By “oppose” I mean extensively lobby against virtually any statute designed to help nation states develop the tools necessary to bring the same laws to bear online as are given effect offline. Duly enacted laws passed through a democratic process and subject to judicial review all are vilified in the name of “innovation”—such as the HADOPI law in France, the Digital Economy Act in the UK, copyright reform in Canada and the Anti-Counterfeiting Trade Agreement. The coordinated efforts against these legitimate actions are well-documented in Winning the Web.

But these coordinated attacks on artists’ rights also extend to some unlikely places—such as the United Nations Human Rights Council. Because, you see, if somehow the anti-copyright crowd can define away an artist’s right to protect their rights by making them small (such as Lessig’s obliging piece “The Starving Artist Canard“) , then it is easier to define them out of existence altogether. And doesn’t that just sound like a human rights violation? Maybe it is. As Lessig said on a Pirate Party UK video, “we” should not “break the Internet” to protect a “tiny industry”—that “tiny industry” would be professional creators and their commercial partners. And now the UN Human Rights Council seems to be making the same choices.

I find it very strange that this Special Rapporteur fails to address even one time the human rights of artists. The Special Rapporteur’s conclusions would impose grave burdens on artists, yet bends over backwards to protect the rights of corporate intermediaries online.

In fact, the report ends up perfectly in alignment with the recent public statements of Eric Schmidt. It’s also very close to the talking points of the Center for Democracy and Technology (a group cited by the Special Rapporteur). Alan Davidson, formerly of the Center, now is Director of U.S. Public Policy, Americas for Google, Inc., so it should not be surprising to find that the CDT is identified in recent court papers—in an uncontested filing by EPIC—as part of a group of “lobbyists” and “consultants” paid by Google. And cited favorably by the Special Rapporteur (at n. 27).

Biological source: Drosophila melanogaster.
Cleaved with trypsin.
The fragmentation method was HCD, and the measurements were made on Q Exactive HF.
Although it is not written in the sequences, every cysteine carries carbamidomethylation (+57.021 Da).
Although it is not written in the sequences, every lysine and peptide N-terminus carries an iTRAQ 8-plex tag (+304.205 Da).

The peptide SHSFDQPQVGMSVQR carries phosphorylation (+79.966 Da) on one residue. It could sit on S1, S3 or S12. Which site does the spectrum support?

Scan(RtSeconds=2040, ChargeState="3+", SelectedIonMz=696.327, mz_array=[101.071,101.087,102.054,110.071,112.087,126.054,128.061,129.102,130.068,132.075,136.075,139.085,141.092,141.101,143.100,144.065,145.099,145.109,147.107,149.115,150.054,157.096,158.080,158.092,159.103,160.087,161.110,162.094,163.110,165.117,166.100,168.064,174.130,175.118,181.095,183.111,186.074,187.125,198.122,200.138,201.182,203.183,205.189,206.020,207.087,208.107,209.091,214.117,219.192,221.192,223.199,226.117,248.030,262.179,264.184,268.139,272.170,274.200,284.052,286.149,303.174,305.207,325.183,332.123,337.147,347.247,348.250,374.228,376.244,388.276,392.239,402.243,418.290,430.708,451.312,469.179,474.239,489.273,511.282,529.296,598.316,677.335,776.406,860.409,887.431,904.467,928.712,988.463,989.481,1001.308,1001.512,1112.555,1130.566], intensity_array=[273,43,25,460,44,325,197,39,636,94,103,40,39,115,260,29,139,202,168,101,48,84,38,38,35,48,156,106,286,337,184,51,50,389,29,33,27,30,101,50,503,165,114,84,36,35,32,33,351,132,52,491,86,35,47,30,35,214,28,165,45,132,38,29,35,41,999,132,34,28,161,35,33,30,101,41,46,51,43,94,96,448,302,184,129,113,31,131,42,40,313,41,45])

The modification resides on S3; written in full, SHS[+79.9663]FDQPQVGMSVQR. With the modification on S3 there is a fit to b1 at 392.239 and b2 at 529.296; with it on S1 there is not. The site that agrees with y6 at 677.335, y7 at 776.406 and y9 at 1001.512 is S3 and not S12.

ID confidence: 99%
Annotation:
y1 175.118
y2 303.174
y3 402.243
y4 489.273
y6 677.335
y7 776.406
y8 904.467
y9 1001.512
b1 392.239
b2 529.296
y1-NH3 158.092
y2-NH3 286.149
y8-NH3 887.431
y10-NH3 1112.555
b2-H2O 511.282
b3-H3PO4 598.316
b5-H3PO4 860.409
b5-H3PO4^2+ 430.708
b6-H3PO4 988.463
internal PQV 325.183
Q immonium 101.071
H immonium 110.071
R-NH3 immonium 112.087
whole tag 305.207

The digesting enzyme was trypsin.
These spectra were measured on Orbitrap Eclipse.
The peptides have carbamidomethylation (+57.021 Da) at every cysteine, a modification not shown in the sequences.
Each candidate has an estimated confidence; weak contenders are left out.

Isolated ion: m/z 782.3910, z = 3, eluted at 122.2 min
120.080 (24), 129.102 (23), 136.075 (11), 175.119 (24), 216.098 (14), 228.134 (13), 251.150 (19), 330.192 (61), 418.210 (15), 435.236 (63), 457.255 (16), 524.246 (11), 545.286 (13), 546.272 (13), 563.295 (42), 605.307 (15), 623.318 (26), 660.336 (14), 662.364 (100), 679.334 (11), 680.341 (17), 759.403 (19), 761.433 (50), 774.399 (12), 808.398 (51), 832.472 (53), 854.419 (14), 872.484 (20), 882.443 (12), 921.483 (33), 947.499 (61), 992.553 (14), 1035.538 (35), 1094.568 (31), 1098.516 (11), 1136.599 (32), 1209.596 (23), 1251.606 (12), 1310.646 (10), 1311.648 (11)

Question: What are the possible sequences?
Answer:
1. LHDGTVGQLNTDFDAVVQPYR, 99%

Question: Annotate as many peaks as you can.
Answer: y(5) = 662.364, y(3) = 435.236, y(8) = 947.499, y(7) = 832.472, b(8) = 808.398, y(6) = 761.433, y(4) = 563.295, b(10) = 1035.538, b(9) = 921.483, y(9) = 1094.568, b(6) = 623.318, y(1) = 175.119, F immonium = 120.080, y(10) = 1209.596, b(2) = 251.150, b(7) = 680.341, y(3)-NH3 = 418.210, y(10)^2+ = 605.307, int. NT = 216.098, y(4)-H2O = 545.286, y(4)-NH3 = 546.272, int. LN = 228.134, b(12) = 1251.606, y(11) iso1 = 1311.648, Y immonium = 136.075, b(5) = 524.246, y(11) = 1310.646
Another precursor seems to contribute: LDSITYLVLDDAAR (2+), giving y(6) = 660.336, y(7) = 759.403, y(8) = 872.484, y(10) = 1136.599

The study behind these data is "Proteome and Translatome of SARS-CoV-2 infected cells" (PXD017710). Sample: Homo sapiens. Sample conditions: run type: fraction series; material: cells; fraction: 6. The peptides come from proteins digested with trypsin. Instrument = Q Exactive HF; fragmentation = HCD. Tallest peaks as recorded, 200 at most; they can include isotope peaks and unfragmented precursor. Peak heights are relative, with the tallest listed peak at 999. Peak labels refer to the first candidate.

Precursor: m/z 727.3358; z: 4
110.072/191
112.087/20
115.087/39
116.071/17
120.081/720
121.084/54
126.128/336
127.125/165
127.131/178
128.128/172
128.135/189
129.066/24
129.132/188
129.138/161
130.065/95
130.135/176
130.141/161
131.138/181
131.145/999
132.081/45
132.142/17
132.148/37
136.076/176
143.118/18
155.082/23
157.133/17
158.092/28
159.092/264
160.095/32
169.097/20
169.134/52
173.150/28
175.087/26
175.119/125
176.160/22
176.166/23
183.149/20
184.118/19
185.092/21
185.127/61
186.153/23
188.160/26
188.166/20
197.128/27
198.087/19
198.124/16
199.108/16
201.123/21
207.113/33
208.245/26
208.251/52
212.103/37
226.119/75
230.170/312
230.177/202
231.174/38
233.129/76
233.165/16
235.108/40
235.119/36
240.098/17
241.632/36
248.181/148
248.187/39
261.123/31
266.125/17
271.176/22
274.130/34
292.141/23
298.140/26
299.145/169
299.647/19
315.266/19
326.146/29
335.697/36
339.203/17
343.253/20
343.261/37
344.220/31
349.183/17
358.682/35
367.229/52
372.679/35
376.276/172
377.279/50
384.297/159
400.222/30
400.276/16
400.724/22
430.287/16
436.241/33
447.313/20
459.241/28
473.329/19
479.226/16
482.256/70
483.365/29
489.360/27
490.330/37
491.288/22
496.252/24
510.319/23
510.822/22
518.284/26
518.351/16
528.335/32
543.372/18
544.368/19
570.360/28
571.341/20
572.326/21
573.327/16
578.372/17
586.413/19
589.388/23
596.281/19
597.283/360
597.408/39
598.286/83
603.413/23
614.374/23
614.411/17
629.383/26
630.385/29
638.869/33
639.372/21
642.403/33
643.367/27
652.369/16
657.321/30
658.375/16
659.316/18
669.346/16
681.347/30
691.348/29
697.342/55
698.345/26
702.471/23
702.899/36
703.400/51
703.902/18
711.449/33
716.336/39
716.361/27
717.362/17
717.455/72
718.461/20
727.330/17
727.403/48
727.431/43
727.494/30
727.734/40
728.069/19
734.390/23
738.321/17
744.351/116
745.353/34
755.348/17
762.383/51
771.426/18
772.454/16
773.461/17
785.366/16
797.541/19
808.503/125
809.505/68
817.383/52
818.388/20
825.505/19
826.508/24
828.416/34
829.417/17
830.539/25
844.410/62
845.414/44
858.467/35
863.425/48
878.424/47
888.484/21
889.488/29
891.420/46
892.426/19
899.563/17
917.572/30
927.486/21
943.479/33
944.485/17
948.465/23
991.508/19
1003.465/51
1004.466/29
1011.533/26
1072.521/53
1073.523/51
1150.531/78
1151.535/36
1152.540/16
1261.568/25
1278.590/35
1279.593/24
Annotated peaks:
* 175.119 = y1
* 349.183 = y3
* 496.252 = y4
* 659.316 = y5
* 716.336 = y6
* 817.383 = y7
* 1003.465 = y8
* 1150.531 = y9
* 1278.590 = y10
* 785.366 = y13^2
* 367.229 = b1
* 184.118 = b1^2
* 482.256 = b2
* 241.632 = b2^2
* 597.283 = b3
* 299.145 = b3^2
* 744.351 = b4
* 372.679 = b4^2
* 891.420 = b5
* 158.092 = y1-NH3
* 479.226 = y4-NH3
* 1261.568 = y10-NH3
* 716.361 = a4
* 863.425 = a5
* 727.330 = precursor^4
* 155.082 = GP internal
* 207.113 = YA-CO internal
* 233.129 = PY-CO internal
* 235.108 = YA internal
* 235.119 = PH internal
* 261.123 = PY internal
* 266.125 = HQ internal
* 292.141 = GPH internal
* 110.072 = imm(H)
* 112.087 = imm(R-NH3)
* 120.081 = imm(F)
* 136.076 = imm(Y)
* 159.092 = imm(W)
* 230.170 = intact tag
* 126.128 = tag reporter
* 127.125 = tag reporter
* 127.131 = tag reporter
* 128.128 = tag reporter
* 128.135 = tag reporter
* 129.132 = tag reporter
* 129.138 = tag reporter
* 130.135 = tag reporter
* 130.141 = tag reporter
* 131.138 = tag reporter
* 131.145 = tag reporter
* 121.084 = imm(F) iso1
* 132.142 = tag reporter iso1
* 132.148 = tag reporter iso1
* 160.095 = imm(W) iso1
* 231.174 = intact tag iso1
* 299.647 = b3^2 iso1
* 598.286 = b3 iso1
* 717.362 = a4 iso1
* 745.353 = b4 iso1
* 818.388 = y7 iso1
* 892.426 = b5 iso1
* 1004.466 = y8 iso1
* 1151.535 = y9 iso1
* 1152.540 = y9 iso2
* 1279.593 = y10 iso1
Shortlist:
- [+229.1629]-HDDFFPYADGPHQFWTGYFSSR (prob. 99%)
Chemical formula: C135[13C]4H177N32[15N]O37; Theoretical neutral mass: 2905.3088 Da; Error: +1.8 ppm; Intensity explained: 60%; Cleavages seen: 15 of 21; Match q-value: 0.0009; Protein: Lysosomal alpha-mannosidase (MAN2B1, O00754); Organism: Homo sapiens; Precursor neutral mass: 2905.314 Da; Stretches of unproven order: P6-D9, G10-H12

That connection to the Special Rapporteur is so inexplicable it makes you wonder.

Another odd little fact that may be of no consequence is that the report is dated May 16, 2011 but was released on June 3, 2011. What else was going on that week that might have been related to the report? It could have been a coincidence, but I can’t help noticing that the release of the report was sandwiched nicely between the appearance of Eric Schmidt and Mr. Lessig at the G8 where they were touting versions of its conclusions, and the World Copyright Summit the following week.

But perhaps more importantly, the BBC reported that “Jim Killock of the [UK] Open Rights Group [cited above] welcomed Mr La Rue’s report, saying it highlighted that cutting people’s internet access as a punishment was “stupid”…. Mr Killock believes Mr La Rue’s announcements – and the possibility of formal adoption – is already having its desired effect.”

Its “desired effect.” An odd turn of phrase.

Desired by whom?

________________

See also Artist Rights are Human Rights

New Music Weekend: Guy Forsyth, Ren Harvieu, Widowspeak, Gardening Not Architecture, You and Me at Six

December 11, 2011 Comments off

Staff picks from Semaphore Music

1.  Guy Forsyth (Austin) New Album coming in the New Year (and one of the best artist websites!) @guy_forsyth

2.  Ren Harvieu (Manchester) “Through the Night” @renharvieu

3.  Widowspeak (Brooklyn) “Gun Shy” @widowspeaking

4.  Gardening Not Architecture (Seattle) “Saboteur” @gnatweets

5.  You and Me At Six (Weybridge) “Loverboy” @youmeatsix